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Charles Perry Gorden was born in Ardwick, Lancashire in about 1888. His father was also named Charles, his mother Hannah. He had three brothers Robert, William and Harold.

Charles married Eliza Jane Henley in the forth quarter of 1908. By 1911, Charles and Eliza were living at 33 Poplar Street, Ardwick with their one year old daughter, Hilda. Charles was working as a shop assistant. They had another family boarding with them (Augustine Saxon, Martha Saxon & their daughter Lilian Francis Saxon).

Charles enlisted in the Army at Manchester and spent time with Army Cyclist Corps (number 6619) before transferring to the 9th Battalion, Loyal North Lancashire Regiment. He was now given the service number 25132.

Charles sailed to France on 26th September 1915 as part of the initial deployment of the 9th Battalion with 74th Brigade of 25th Division.

Having spent nearly two years in France, Charles was permitted leave to the UK in September 1917. When at home he had complained of feeling very sick, and “had never been right since being overcome in a gas attack last December (1916)”. Charles died at home on 15th September 1917 of acute pneumonia. A verdict of death by natural causes was returned by the coroner, no trace of gas poisoning was found. He was buried in the Manchester Southern Cemetery.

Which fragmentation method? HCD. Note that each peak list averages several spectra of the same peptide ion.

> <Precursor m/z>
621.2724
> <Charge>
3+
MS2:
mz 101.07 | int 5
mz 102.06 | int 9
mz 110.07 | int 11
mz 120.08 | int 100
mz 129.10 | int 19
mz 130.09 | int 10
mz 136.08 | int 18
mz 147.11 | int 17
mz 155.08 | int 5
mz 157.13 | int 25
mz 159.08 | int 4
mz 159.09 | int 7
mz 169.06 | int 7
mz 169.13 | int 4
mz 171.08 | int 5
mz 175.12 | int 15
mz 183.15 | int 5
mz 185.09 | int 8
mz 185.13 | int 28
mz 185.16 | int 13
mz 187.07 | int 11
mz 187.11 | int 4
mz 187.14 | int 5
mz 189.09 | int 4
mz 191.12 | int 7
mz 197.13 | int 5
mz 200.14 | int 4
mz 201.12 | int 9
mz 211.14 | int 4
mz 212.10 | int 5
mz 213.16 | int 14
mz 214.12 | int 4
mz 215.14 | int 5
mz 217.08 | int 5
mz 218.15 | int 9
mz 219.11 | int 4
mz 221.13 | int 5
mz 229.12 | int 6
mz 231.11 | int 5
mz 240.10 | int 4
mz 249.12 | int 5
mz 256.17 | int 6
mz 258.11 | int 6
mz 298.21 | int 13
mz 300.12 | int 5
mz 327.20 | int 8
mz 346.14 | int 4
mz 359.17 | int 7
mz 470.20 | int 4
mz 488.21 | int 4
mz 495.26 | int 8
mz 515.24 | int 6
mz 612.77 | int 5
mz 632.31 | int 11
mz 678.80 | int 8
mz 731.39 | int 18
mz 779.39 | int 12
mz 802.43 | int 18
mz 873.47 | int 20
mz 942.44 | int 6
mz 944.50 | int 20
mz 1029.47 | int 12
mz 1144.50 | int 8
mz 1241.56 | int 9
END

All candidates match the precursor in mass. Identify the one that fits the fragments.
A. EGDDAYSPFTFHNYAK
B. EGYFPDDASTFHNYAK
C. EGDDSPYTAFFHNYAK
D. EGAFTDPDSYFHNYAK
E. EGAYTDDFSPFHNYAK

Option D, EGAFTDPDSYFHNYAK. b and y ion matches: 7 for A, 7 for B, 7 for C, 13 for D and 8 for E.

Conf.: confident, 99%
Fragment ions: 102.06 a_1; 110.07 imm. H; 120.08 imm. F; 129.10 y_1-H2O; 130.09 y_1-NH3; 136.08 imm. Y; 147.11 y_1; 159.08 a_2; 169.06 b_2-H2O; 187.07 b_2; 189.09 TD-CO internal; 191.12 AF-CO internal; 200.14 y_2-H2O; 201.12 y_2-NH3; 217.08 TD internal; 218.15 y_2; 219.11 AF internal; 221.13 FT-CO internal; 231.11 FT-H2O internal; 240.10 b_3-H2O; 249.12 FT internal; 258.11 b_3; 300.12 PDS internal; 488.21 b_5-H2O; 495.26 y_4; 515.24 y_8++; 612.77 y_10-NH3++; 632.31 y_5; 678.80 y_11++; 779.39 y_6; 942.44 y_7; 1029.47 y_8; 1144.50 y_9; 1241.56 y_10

Private Charles Gorden was entitled to the 1915 Star, British War Medal and Allied Victory Medal. His next of kin would also have received the memorial plaque and scroll.

Rank: Private
Service No: 25132
Date of Death: 15/09/1917
Age: 33
Regiment/Service: The Loyal North Lancashire Regiment, 9th Bn.

Paul McCormick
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